Then came Russia’s invasion of Ukraine and the damage it is now inflicting on global food and fuel prices. Russia and Ukraine are both leading exporters of grain, and the war has shut in much of that production. Russia and its ally Belarus, which also faces Western sanctions for allowing Russia to use his country’s territory as a launchpad for attacks on Ukraine, are leading producers of fertilizer. Higher prices for fuel are the natural result of supply worries that have pushed oil above $100 per barrel. Sri Lanka also imports more than 80 percent of its medical supplies. Donors in India and in Europe have helped, but there’s a limit to how much they are willing to do.

In Sri Lanka, public anger came to a head in early May. Economic pressures exacerbated infighting within the Rajapaksa family, particularly between the president and prime minister. After the government appeared to send counter-protesters to attack the mainly peaceful crowds that called for the prime minister to resign, bloodshed ensued. Enraged anti-government protesters then went on an arson spree, attacking the homes of Rajapaksa family allies, and threatening the prime minister’s own residence. The PM was forced to step down, and he needed the protection of security forces for a 4 AM evacuation of his home.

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A state of emergency was declared across the county. Angry mobs have launched more attacks on politicians and their homes. Hundreds have been injured in recent weeks, and some have died. A member of parliament was killed in his car. Two more of President Rajapaksa’s siblings and a nephew have resigned their cabinet posts.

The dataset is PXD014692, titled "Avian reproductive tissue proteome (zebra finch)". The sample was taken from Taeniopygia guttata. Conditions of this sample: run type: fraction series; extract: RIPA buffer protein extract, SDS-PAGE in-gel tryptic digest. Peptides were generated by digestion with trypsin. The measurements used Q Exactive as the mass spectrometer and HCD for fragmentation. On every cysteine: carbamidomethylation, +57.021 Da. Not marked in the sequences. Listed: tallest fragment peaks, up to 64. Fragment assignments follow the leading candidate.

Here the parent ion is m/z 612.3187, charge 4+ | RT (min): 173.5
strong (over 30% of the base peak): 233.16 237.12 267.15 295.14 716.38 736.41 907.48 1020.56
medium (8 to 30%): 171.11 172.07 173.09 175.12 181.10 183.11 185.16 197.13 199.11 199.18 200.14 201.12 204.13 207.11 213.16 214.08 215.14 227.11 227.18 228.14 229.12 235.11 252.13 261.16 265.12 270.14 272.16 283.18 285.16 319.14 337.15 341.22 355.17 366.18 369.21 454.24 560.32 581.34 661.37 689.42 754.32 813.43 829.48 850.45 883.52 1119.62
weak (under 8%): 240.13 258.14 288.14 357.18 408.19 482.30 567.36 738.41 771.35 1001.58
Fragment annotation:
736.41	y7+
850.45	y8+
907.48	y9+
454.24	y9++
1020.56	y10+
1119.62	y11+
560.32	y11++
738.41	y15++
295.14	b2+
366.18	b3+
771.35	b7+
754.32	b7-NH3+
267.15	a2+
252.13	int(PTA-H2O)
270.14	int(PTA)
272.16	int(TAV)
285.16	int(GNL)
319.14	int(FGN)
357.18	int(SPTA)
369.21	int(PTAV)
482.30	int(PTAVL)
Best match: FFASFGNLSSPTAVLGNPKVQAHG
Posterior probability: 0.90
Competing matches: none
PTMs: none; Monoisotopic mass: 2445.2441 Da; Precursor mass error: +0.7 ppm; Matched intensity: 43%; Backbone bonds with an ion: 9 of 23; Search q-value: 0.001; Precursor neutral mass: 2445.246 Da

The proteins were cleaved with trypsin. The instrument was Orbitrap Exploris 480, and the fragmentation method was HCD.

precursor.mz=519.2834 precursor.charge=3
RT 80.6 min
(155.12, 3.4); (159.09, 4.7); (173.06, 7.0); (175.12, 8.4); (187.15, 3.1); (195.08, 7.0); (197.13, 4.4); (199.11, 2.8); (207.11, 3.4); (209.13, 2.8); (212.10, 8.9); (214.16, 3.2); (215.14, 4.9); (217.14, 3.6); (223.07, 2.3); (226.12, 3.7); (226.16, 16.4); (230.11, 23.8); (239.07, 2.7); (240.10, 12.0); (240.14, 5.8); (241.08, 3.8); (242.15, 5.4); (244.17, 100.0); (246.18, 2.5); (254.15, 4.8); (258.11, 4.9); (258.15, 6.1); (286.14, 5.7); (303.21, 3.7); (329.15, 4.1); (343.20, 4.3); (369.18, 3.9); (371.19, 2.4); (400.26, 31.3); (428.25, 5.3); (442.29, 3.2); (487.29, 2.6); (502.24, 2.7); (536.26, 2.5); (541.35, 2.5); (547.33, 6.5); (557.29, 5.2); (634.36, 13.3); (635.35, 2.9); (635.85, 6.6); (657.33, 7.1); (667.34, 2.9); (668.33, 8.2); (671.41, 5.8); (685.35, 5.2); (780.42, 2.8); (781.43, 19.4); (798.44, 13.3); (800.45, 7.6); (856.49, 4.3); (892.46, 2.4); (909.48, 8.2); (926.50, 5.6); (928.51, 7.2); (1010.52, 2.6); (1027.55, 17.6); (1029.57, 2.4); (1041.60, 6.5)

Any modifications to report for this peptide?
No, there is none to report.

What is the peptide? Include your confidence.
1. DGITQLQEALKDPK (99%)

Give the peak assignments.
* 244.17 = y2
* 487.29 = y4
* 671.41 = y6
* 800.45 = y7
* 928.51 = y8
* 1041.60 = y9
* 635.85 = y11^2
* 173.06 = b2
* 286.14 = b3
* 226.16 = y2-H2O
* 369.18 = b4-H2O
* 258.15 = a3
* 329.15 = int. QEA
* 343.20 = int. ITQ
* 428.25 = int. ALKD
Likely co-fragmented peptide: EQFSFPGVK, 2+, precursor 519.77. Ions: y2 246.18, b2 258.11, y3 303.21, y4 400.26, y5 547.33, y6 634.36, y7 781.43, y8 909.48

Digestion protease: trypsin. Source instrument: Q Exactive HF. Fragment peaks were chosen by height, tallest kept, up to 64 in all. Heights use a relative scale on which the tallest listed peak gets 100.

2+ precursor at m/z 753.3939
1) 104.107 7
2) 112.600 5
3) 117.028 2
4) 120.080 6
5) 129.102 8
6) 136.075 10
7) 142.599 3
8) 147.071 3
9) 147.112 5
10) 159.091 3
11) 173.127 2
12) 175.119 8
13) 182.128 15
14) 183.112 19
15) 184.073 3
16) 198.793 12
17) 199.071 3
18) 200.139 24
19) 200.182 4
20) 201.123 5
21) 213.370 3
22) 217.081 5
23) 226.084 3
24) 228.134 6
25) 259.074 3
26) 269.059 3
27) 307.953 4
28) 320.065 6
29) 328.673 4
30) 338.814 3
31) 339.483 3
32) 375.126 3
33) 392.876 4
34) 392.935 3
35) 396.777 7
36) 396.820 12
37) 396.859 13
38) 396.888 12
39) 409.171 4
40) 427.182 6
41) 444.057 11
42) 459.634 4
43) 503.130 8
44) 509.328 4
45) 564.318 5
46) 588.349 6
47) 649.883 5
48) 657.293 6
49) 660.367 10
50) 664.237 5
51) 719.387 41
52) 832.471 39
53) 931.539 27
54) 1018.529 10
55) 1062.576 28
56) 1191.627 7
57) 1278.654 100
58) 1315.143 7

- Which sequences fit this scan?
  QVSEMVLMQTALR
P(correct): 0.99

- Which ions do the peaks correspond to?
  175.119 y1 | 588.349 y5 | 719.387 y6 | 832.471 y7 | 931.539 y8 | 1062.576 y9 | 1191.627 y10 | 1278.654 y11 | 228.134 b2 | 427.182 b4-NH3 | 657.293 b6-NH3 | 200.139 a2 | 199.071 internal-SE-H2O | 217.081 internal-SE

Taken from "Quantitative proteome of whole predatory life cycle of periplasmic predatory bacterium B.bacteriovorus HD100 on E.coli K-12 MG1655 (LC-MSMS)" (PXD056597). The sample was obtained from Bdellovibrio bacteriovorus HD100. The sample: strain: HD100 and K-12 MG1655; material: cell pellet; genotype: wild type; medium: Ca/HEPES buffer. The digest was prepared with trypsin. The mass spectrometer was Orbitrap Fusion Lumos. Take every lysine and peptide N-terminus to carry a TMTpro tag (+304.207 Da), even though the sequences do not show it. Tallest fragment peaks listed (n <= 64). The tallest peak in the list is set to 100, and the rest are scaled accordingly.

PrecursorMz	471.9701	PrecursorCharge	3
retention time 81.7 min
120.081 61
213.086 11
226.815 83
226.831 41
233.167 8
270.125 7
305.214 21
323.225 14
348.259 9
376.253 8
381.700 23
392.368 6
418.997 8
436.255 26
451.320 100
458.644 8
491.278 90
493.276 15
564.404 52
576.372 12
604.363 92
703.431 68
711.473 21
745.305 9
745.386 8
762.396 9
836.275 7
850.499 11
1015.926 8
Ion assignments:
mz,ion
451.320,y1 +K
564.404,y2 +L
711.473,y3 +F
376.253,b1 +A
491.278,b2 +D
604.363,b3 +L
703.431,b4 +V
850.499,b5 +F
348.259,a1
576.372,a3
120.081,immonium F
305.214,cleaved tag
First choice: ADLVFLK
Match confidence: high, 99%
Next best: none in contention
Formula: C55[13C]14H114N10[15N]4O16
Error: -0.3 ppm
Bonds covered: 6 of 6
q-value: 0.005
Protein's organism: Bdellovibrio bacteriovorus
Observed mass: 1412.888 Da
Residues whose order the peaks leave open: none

Late last month, Sri Lanka defaulted on its debt for the first time in the nation’s history.

What now?

President Rajapaksa, struggling to survive politically, has pledged to reverse some of the constitutional changes that gave him more power. He has accepted help for Sri Lanka’s economy from India and China, and he’s appealed to the IMF for a bailout. New Prime Minister Ranil Wickremesing, a political veteran, has been brutally honest in his public comments on the scale of the problems Sri Lanka faces and the need for bold action to solve them. He has said Sri Lanka will raise tax rates to earn a bailout from the International Monetary Fund. He then used a televised speech to call on protest groups to join in the process of reform. He pledged that parliamentary committees will allow lawmakers, young people and experts to work together.

For now, the protesters continue to demand President Rajapaksa’s resignation, though there don’t appear to be enough votes in parliament to impeach him, and the opposition looks to have little interest in sharing responsibility for cleaning up this mess by joining a government of national unity.

In short, a chastened Sri Lankan government will try to muddle through, hope the pandemic and Russia’s war in Ukraine end soon, and do its best to secure long-term financial health.

It’s a pattern that will be repeated in many developing countries in coming years.